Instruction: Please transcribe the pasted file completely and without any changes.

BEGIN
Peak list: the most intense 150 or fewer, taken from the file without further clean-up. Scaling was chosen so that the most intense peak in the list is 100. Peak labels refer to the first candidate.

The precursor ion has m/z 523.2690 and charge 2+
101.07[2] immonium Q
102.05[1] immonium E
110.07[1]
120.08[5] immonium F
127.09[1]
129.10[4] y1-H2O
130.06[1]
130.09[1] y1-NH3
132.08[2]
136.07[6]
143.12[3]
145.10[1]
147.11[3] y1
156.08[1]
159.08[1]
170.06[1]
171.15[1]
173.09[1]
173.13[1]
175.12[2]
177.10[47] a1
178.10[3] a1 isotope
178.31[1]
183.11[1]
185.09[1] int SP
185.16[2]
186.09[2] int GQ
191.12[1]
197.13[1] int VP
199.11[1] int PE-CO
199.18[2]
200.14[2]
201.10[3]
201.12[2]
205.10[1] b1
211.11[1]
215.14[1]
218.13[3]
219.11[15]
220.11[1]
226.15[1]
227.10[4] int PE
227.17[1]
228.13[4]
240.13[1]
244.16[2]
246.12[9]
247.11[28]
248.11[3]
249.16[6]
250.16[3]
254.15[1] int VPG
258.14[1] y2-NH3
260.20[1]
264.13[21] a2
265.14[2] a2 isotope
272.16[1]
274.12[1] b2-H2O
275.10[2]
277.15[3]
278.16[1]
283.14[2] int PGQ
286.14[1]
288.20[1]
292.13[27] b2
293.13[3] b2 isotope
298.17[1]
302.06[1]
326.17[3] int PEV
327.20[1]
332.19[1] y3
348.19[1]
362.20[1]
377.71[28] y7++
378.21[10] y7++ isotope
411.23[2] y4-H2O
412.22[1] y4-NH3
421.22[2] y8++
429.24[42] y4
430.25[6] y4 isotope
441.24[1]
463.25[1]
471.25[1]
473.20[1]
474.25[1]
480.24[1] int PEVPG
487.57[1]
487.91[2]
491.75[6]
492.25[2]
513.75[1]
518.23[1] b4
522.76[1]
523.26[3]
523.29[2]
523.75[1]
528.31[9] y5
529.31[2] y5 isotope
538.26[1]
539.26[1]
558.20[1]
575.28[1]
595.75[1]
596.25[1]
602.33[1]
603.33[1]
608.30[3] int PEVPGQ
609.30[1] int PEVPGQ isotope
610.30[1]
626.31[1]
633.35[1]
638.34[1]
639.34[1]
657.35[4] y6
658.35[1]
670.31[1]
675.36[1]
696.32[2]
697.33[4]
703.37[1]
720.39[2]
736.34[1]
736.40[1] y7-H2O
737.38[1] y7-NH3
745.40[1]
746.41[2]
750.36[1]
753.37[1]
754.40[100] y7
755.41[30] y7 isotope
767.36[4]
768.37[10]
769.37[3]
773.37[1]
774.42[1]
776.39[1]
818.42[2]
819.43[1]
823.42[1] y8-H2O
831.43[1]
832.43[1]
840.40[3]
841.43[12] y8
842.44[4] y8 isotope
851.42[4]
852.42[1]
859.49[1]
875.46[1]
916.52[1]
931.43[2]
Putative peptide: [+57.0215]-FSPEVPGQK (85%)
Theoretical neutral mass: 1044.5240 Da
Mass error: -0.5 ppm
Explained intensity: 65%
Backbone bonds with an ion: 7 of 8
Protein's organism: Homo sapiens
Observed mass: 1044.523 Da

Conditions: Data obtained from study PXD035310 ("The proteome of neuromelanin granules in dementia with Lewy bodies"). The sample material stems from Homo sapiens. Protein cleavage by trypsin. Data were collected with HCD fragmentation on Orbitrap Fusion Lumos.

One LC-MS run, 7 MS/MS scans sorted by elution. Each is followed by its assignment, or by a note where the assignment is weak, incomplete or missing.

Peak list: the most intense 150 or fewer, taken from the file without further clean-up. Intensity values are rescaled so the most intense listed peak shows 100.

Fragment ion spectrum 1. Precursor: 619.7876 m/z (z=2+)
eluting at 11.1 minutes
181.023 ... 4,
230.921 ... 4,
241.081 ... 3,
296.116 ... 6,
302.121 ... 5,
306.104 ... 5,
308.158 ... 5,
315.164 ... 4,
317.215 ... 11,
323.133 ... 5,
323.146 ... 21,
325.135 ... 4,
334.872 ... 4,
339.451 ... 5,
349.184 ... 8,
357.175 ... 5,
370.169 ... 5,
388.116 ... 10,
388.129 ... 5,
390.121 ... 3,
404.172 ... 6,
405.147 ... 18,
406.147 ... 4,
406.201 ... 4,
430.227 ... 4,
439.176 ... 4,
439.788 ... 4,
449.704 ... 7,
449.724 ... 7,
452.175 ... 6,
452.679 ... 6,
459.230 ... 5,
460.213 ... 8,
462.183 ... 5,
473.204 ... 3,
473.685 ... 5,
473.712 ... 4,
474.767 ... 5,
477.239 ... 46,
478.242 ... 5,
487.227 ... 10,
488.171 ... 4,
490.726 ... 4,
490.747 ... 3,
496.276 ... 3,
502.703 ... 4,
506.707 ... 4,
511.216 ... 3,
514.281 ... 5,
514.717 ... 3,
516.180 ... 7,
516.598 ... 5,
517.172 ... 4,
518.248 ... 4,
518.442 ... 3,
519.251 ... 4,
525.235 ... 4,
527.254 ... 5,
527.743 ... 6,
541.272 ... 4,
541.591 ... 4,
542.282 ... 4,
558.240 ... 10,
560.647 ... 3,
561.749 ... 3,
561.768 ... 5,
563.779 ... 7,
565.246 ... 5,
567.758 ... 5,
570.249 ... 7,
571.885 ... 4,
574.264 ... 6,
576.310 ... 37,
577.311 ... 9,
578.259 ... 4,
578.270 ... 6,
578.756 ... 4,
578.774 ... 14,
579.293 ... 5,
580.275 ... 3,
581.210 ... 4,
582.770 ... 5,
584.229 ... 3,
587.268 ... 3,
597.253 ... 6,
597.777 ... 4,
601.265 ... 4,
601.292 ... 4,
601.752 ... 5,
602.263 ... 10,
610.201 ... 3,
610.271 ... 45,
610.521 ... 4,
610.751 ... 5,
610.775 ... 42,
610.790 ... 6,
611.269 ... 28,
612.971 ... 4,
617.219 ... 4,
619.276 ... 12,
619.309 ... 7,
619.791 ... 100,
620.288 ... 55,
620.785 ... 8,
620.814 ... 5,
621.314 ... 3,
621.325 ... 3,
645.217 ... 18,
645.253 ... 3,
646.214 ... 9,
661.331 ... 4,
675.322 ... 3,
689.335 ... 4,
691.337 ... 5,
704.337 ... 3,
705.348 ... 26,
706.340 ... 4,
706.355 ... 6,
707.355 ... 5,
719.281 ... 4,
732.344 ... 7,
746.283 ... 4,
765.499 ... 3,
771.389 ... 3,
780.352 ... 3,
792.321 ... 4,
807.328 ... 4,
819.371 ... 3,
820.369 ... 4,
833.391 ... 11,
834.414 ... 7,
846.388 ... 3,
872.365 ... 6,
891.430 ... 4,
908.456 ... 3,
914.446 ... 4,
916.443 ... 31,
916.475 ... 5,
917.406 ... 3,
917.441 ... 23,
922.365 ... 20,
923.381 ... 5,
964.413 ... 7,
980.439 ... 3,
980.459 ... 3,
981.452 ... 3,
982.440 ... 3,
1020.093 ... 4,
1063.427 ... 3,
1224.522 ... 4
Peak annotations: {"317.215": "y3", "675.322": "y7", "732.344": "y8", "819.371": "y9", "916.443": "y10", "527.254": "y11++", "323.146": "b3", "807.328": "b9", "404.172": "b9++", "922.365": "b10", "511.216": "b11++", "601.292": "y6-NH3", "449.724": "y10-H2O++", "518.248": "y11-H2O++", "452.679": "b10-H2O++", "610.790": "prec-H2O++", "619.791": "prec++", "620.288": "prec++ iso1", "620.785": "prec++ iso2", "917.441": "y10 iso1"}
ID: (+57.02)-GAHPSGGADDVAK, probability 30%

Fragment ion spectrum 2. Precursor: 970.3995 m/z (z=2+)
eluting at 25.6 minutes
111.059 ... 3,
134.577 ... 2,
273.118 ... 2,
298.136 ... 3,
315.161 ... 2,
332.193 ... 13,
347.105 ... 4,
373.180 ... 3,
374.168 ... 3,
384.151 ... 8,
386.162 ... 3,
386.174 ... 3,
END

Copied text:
Peak list: the most intense 150 or fewer, taken from the file without further clean-up. Scaling was chosen so that the most intense peak in the list is 100. Peak labels refer to the first candidate.

The precursor ion has m/z 523.2690 and charge 2+
101.07[2] immonium Q
102.05[1] immonium E
110.07[1]
120.08[5] immonium F
127.09[1]
129.10[4] y1-H2O
130.06[1]
130.09[1] y1-NH3
132.08[2]
136.07[6]
143.12[3]
145.10[1]
147.11[3] y1
156.08[1]
159.08[1]
170.06[1]
171.15[1]
173.09[1]
173.13[1]
175.12[2]
177.10[47] a1
178.10[3] a1 isotope
178.31[1]
183.11[1]
185.09[1] int SP
185.16[2]
186.09[2] int GQ
191.12[1]
197.13[1] int VP
199.11[1] int PE-CO
199.18[2]
200.14[2]
201.10[3]
201.12[2]
205.10[1] b1
211.11[1]
215.14[1]
218.13[3]
219.11[15]
220.11[1]
226.15[1]
227.10[4] int PE
227.17[1]
228.13[4]
240.13[1]
244.16[2]
246.12[9]
247.11[28]
248.11[3]
249.16[6]
250.16[3]
254.15[1] int VPG
258.14[1] y2-NH3
260.20[1]
264.13[21] a2
265.14[2] a2 isotope
272.16[1]
274.12[1] b2-H2O
275.10[2]
277.15[3]
278.16[1]
283.14[2] int PGQ
286.14[1]
288.20[1]
292.13[27] b2
293.13[3] b2 isotope
298.17[1]
302.06[1]
326.17[3] int PEV
327.20[1]
332.19[1] y3
348.19[1]
362.20[1]
377.71[28] y7++
378.21[10] y7++ isotope
411.23[2] y4-H2O
412.22[1] y4-NH3
421.22[2] y8++
429.24[42] y4
430.25[6] y4 isotope
441.24[1]
463.25[1]
471.25[1]
473.20[1]
474.25[1]
480.24[1] int PEVPG
487.57[1]
487.91[2]
491.75[6]
492.25[2]
513.75[1]
518.23[1] b4
522.76[1]
523.26[3]
523.29[2]
523.75[1]
528.31[9] y5
529.31[2] y5 isotope
538.26[1]
539.26[1]
558.20[1]
575.28[1]
595.75[1]
596.25[1]
602.33[1]
603.33[1]
608.30[3] int PEVPGQ
609.30[1] int PEVPGQ isotope
610.30[1]
626.31[1]
633.35[1]
638.34[1]
639.34[1]
657.35[4] y6
658.35[1]
670.31[1]
675.36[1]
696.32[2]
697.33[4]
703.37[1]
720.39[2]
736.34[1]
736.40[1] y7-H2O
737.38[1] y7-NH3
745.40[1]
746.41[2]
750.36[1]
753.37[1]
754.40[100] y7
755.41[30] y7 isotope
767.36[4]
768.37[10]
769.37[3]
773.37[1]
774.42[1]
776.39[1]
818.42[2]
819.43[1]
823.42[1] y8-H2O
831.43[1]
832.43[1]
840.40[3]
841.43[12] y8
842.44[4] y8 isotope
851.42[4]
852.42[1]
859.49[1]
875.46[1]
916.52[1]
931.43[2]
Putative peptide: [+57.0215]-FSPEVPGQK (85%)
Theoretical neutral mass: 1044.5240 Da
Mass error: -0.5 ppm
Explained intensity: 65%
Backbone bonds with an ion: 7 of 8
Protein's organism: Homo sapiens
Observed mass: 1044.523 Da

Conditions: Data obtained from study PXD035310 ("The proteome of neuromelanin granules in dementia with Lewy bodies"). The sample material stems from Homo sapiens. Protein cleavage by trypsin. Data were collected with HCD fragmentation on Orbitrap Fusion Lumos.

One LC-MS run, 7 MS/MS scans sorted by elution. Each is followed by its assignment, or by a note where the assignment is weak, incomplete or missing.

Peak list: the most intense 150 or fewer, taken from the file without further clean-up. Intensity values are rescaled so the most intense listed peak shows 100.

Fragment ion spectrum 1. Precursor: 619.7876 m/z (z=2+)
eluting at 11.1 minutes
181.023 ... 4,
230.921 ... 4,
241.081 ... 3,
296.116 ... 6,
302.121 ... 5,
306.104 ... 5,
308.158 ... 5,
315.164 ... 4,
317.215 ... 11,
323.133 ... 5,
323.146 ... 21,
325.135 ... 4,
334.872 ... 4,
339.451 ... 5,
349.184 ... 8,
357.175 ... 5,
370.169 ... 5,
388.116 ... 10,
388.129 ... 5,
390.121 ... 3,
404.172 ... 6,
405.147 ... 18,
406.147 ... 4,
406.201 ... 4,
430.227 ... 4,
439.176 ... 4,
439.788 ... 4,
449.704 ... 7,
449.724 ... 7,
452.175 ... 6,
452.679 ... 6,
459.230 ... 5,
460.213 ... 8,
462.183 ... 5,
473.204 ... 3,
473.685 ... 5,
473.712 ... 4,
474.767 ... 5,
477.239 ... 46,
478.242 ... 5,
487.227 ... 10,
488.171 ... 4,
490.726 ... 4,
490.747 ... 3,
496.276 ... 3,
502.703 ... 4,
506.707 ... 4,
511.216 ... 3,
514.281 ... 5,
514.717 ... 3,
516.180 ... 7,
516.598 ... 5,
517.172 ... 4,
518.248 ... 4,
518.442 ... 3,
519.251 ... 4,
525.235 ... 4,
527.254 ... 5,
527.743 ... 6,
541.272 ... 4,
541.591 ... 4,
542.282 ... 4,
558.240 ... 10,
560.647 ... 3,
561.749 ... 3,
561.768 ... 5,
563.779 ... 7,
565.246 ... 5,
567.758 ... 5,
570.249 ... 7,
571.885 ... 4,
574.264 ... 6,
576.310 ... 37,
577.311 ... 9,
578.259 ... 4,
578.270 ... 6,
578.756 ... 4,
578.774 ... 14,
579.293 ... 5,
580.275 ... 3,
581.210 ... 4,
582.770 ... 5,
584.229 ... 3,
587.268 ... 3,
597.253 ... 6,
597.777 ... 4,
601.265 ... 4,
601.292 ... 4,
601.752 ... 5,
602.263 ... 10,
610.201 ... 3,
610.271 ... 45,
610.521 ... 4,
610.751 ... 5,
610.775 ... 42,
610.790 ... 6,
611.269 ... 28,
612.971 ... 4,
617.219 ... 4,
619.276 ... 12,
619.309 ... 7,
619.791 ... 100,
620.288 ... 55,
620.785 ... 8,
620.814 ... 5,
621.314 ... 3,
621.325 ... 3,
645.217 ... 18,
645.253 ... 3,
646.214 ... 9,
661.331 ... 4,
675.322 ... 3,
689.335 ... 4,
691.337 ... 5,
704.337 ... 3,
705.348 ... 26,
706.340 ... 4,
706.355 ... 6,
707.355 ... 5,
719.281 ... 4,
732.344 ... 7,
746.283 ... 4,
765.499 ... 3,
771.389 ... 3,
780.352 ... 3,
792.321 ... 4,
807.328 ... 4,
819.371 ... 3,
820.369 ... 4,
833.391 ... 11,
834.414 ... 7,
846.388 ... 3,
872.365 ... 6,
891.430 ... 4,
908.456 ... 3,
914.446 ... 4,
916.443 ... 31,
916.475 ... 5,
917.406 ... 3,
917.441 ... 23,
922.365 ... 20,
923.381 ... 5,
964.413 ... 7,
980.439 ... 3,
980.459 ... 3,
981.452 ... 3,
982.440 ... 3,
1020.093 ... 4,
1063.427 ... 3,
1224.522 ... 4
Peak annotations: {"317.215": "y3", "675.322": "y7", "732.344": "y8", "819.371": "y9", "916.443": "y10", "527.254": "y11++", "323.146": "b3", "807.328": "b9", "404.172": "b9++", "922.365": "b10", "511.216": "b11++", "601.292": "y6-NH3", "449.724": "y10-H2O++", "518.248": "y11-H2O++", "452.679": "b10-H2O++", "610.790": "prec-H2O++", "619.791": "prec++", "620.288": "prec++ iso1", "620.785": "prec++ iso2", "917.441": "y10 iso1"}
ID: (+57.02)-GAHPSGGADDVAK, probability 30%

Fragment ion spectrum 2. Precursor: 970.3995 m/z (z=2+)
eluting at 25.6 minutes
111.059 ... 3,
134.577 ... 2,
273.118 ... 2,
298.136 ... 3,
315.161 ... 2,
332.193 ... 13,
347.105 ... 4,
373.180 ... 3,
374.168 ... 3,
384.151 ... 8,
386.162 ... 3,
386.174 ... 3,